(La Jolla, CA, April 23, 2007) -- A team of researchers at the Burnham Institute for Medical Research ("Burnham") has been awarded $7.39 million from the National Institute of Child Health and Human Development of the National Institutes of Health. The funding will support a five-year, multi-project study entitled "Neuron-Glia Communication in Development."
Glial cells are at the center of most functions of the nervous system. They outnumber neurons (nerve cells) in the brain and spinal cord by a factor of 10:1 and provide physical and nutritional support for neurons. They are also believed to guide the migration of neurons during development and to regulate the chemical environment surrounding synapses in the adult brain. And yet, little is known about the molecular mechanisms by which glial cells communicate with neurons and how the failure of such communication leads to neurological diseases. New studies underway at Burnham are addressing this information gap.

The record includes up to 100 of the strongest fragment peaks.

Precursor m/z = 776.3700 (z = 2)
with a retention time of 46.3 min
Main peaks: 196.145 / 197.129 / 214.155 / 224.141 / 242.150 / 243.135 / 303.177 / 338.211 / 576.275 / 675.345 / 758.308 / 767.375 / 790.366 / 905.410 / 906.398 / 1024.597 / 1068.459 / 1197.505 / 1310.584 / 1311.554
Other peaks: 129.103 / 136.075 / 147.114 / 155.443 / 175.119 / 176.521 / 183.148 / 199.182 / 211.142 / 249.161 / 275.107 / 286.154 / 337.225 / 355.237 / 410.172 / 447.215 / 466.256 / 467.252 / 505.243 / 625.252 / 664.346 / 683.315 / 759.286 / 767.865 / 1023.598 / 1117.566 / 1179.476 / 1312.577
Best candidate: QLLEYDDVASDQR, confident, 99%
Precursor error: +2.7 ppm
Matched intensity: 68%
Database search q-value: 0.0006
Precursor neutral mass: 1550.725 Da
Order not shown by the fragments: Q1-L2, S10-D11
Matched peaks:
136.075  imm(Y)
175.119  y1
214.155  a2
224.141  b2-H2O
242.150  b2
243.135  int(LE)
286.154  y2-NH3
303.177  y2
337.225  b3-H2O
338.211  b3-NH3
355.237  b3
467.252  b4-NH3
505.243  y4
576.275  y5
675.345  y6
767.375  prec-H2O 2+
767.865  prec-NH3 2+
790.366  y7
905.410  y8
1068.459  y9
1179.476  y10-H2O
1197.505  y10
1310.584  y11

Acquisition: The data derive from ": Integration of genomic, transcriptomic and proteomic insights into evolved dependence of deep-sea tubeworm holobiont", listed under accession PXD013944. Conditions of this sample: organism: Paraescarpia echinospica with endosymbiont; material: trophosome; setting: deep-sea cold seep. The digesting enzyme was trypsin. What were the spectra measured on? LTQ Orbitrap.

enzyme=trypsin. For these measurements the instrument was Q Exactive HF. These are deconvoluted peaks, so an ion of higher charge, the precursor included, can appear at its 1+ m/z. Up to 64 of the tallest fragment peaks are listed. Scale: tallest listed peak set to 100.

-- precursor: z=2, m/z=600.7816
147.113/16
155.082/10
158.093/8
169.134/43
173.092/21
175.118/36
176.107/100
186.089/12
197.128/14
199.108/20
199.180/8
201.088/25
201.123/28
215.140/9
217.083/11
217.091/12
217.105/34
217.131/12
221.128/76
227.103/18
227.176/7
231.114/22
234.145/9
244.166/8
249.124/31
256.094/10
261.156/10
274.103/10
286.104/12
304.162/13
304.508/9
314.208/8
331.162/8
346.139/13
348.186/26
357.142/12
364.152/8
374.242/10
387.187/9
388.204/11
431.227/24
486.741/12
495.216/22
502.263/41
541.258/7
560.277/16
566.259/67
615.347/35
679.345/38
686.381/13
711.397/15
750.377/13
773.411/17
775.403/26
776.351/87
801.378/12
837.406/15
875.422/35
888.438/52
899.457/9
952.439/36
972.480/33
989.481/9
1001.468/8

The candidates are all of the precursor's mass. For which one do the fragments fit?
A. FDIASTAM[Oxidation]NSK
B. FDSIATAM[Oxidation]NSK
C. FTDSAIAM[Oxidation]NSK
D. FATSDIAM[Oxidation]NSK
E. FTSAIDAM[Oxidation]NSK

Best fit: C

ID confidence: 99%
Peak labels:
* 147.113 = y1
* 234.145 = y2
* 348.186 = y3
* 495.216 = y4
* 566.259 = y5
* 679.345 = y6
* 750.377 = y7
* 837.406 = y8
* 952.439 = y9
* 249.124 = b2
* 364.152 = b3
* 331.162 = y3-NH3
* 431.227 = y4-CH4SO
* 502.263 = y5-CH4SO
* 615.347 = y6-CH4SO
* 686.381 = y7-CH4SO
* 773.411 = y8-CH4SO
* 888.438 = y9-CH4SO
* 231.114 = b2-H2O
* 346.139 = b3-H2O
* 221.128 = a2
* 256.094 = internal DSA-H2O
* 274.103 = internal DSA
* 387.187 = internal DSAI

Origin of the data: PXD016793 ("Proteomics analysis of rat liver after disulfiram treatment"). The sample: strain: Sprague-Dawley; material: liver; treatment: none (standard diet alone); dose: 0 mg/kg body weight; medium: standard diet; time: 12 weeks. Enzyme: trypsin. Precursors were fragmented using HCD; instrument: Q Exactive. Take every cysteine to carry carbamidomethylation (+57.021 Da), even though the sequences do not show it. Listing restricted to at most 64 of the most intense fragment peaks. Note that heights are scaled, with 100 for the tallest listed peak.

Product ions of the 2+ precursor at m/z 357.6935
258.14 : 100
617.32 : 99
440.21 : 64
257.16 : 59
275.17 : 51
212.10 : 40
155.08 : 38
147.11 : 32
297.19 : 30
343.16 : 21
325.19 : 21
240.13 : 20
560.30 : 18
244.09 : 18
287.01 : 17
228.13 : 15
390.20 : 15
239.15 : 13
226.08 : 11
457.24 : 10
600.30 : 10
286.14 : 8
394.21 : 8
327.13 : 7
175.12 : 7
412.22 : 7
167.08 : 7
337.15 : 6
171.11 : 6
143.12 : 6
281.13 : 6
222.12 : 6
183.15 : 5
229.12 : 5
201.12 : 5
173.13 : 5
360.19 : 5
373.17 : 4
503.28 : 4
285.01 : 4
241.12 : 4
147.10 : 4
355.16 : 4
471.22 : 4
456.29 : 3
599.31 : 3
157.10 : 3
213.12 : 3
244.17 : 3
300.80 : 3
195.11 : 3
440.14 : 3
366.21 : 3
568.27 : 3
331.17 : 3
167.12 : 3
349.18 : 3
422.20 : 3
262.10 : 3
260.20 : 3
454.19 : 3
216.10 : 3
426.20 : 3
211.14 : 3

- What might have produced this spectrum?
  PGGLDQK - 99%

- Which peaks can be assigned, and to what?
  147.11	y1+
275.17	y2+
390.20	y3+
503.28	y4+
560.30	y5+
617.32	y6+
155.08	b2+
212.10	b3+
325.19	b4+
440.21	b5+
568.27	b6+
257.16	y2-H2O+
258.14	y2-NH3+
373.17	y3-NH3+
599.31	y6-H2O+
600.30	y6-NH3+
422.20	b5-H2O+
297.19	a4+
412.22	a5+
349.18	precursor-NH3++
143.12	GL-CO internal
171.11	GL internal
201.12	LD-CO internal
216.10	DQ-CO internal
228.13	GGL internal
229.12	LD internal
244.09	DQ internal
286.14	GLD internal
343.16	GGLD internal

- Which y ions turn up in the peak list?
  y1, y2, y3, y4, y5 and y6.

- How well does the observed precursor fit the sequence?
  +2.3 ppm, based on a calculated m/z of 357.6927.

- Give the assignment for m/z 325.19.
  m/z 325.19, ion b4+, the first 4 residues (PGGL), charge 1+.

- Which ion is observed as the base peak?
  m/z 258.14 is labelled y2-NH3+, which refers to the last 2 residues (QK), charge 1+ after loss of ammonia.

"The study of neuron-glia communication is a rapidly emerging field in basic neurobiology. It also has strong relevance to demyelinating diseases, such as multiple sclerosis and neuropathies," said project director Yu Yamaguchi, M.D., Ph.D. Myelin is the protective sheath coating nerve fibers, and the damage or loss of myelin (demyelination) severely impairs the ability of nerve fibers to conduct electrical signals. Multiple sclerosis is the most well known of the so-called demyelinating diseases. "With this funding, we expect to resolve how glial cells function in the normal brain. But also, we hope to provide new insights into the mechanisms of demyelinating diseases," said Yamaguchi.